“On another day I had a massive chest pain. I ended up in the hospital emergency room for triple bypass surgery. The next year the man I succeeded as coach at Dalton in 1964, Alf Anderson [an old Atlanta Crackers shortstop] died.

“Five years ago I was a pall bearer at the funeral of one of my closest friends, Gainesville High head coach Bobby Gruhn. “I began hearing voices saying ‘back off, back off.’ I knew then it was time to quit.”

Today, Chappell makes time to spend with his children and two grandchildren. “I missed my kids growing up. I am trying to make up for that with time with my grandchildren,” he says. He is up every morning by 6, eats a light breakfast, goes to the wellness center for a daily workout, plays a round of
golf and then goes to his son’s home to play with his grandchildren.

But he retains his memories. “Looking back on it, it was humorous but at that time it was kind of tough to swallow,” he says, remembering an almost-losing season. “In my first eight seasons, our team made the playoffs seven times. But in the ninth year, we missed, finishing with a 5-4-1 record. After we lost our third consecutive game, the talk around town was ‘Chappell is getting too old for the job. The game has passed him by. Maybe we ought to start looking for a younger coach.'”

The next season Chappell’s Dalton Catamounts finished 9-5 and the team was runner-up for the state championship. The Monday-morning quarterbacks suddenly disappeared. The next seven seasons Chappell’s Catamounts won regional championships.

One of the most outstanding examples of Chappell’s ability to draw the best from assistant coaches and players came during the 1967 season. The team was heavily favored in the Friday-night opener but lost to Rome, 7-6. After the game Chappell called his team together and, in his quiet voice, said, “We will practice tomorrow, we will practice all day tomorrow.”

The next day, from morning to dark, the Catamounts blocked and tackled, blocked and tackled, blocked and tackled. The next week, Dalton won, 33-0, and then ran the table to reach the state finals.

I can honestly say that I loved it,” says Chappell of his 33-year career. “You learn from the losses. There were games in which we were outclassed but we were never outfought.

“How many people look forward to going to work every day? I did. I was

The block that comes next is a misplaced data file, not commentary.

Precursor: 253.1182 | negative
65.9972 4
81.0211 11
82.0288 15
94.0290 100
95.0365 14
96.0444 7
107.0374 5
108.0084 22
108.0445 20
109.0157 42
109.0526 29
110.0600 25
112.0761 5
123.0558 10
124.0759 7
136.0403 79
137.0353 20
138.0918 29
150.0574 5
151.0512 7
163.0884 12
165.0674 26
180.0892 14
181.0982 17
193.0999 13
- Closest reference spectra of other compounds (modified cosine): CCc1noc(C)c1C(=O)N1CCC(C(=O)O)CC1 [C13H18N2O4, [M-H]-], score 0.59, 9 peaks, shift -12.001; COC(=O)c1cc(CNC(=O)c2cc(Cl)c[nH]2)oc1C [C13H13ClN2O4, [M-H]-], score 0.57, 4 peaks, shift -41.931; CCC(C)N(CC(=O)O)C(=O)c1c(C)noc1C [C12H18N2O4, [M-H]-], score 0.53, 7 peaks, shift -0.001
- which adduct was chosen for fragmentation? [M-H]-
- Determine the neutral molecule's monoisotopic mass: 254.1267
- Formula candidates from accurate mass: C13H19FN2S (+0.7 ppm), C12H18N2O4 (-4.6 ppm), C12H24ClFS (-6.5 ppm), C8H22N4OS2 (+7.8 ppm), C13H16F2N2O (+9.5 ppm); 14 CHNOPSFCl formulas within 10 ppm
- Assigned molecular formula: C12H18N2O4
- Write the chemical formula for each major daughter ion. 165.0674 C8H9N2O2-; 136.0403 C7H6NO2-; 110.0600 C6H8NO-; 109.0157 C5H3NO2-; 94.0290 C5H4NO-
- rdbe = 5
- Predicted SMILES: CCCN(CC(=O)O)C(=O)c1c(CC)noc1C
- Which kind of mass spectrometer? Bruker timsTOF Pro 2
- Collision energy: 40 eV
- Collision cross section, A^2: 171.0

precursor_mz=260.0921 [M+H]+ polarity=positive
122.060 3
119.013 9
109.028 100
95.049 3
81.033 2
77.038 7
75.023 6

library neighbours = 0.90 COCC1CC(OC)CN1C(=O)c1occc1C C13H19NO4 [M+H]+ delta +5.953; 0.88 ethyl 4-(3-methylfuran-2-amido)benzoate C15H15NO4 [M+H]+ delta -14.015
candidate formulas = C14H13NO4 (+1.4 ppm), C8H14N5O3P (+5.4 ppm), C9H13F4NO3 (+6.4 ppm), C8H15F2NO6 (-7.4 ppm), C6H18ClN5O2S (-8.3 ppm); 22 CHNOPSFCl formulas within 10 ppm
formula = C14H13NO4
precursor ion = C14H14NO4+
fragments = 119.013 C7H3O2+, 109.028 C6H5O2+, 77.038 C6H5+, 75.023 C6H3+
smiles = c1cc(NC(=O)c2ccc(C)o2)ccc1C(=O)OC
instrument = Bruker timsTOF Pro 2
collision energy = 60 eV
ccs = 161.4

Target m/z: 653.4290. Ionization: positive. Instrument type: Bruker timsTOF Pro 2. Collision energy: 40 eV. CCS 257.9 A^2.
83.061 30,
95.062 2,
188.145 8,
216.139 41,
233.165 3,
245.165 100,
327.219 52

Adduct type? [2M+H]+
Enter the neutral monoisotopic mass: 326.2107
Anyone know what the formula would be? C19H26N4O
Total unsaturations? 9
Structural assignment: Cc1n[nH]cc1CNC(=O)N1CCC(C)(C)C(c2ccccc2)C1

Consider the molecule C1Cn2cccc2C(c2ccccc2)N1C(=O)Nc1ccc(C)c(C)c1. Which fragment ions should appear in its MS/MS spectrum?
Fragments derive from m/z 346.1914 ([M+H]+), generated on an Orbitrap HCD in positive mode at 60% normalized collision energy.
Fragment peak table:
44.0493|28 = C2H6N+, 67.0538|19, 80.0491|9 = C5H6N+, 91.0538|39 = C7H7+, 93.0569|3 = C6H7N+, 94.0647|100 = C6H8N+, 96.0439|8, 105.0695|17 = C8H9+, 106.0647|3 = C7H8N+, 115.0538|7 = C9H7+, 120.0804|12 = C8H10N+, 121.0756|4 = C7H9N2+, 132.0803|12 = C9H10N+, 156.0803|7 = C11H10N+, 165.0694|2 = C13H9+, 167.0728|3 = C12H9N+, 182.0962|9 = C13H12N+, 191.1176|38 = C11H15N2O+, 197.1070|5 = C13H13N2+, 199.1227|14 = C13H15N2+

blessed to work at a job I loved so much.”

Honors came frequently but Chappell never accepted one as totally his own. He always gave his assistants and players the credit, admitting that if it had not been for them the accolades would have been impossible.

What did Chappell look for in his players? “Attitude, desire and dedication,” he says. “The last things I looked for were talent and size. You can take a 300-pounder – and we had some of those – with speed, quickness and agility but it doesn’t matter without commitment. I used some 140-pounders who had giant-sized hearts. What some players lack in physical assets they more than
make up with 100 percent effort.”

Along those lines, he offers some advice for aspiring football coaches. “If you can live without it, don’t go into coaching,” he says. “It is no 9-5 job. You need to genuinely love kids and understand they are kids, not adults, and they are going to make mistakes.

“Above all, you must push yourself harder than you do your players. Don’t expect your players to give 100 percent if you don’t.”

Chappell has been named “Coach of The Year” by the Atlanta Journal-Constitution and The Chattanooga Times. He has been recognized by the American Football Coaches Association, the Georgia Athletic Coaches Association, the National Education Association and the Georgia Education Association.

About the only honor still missing is, inexplicably, election to the Dalton Education Foundation Hall of Fame. Surely the citizens of Dalton will do the right thing and encourage Chappell’s admission at the foundation’s very next meeting. It is an honor well-deserved for this truly legendary coach.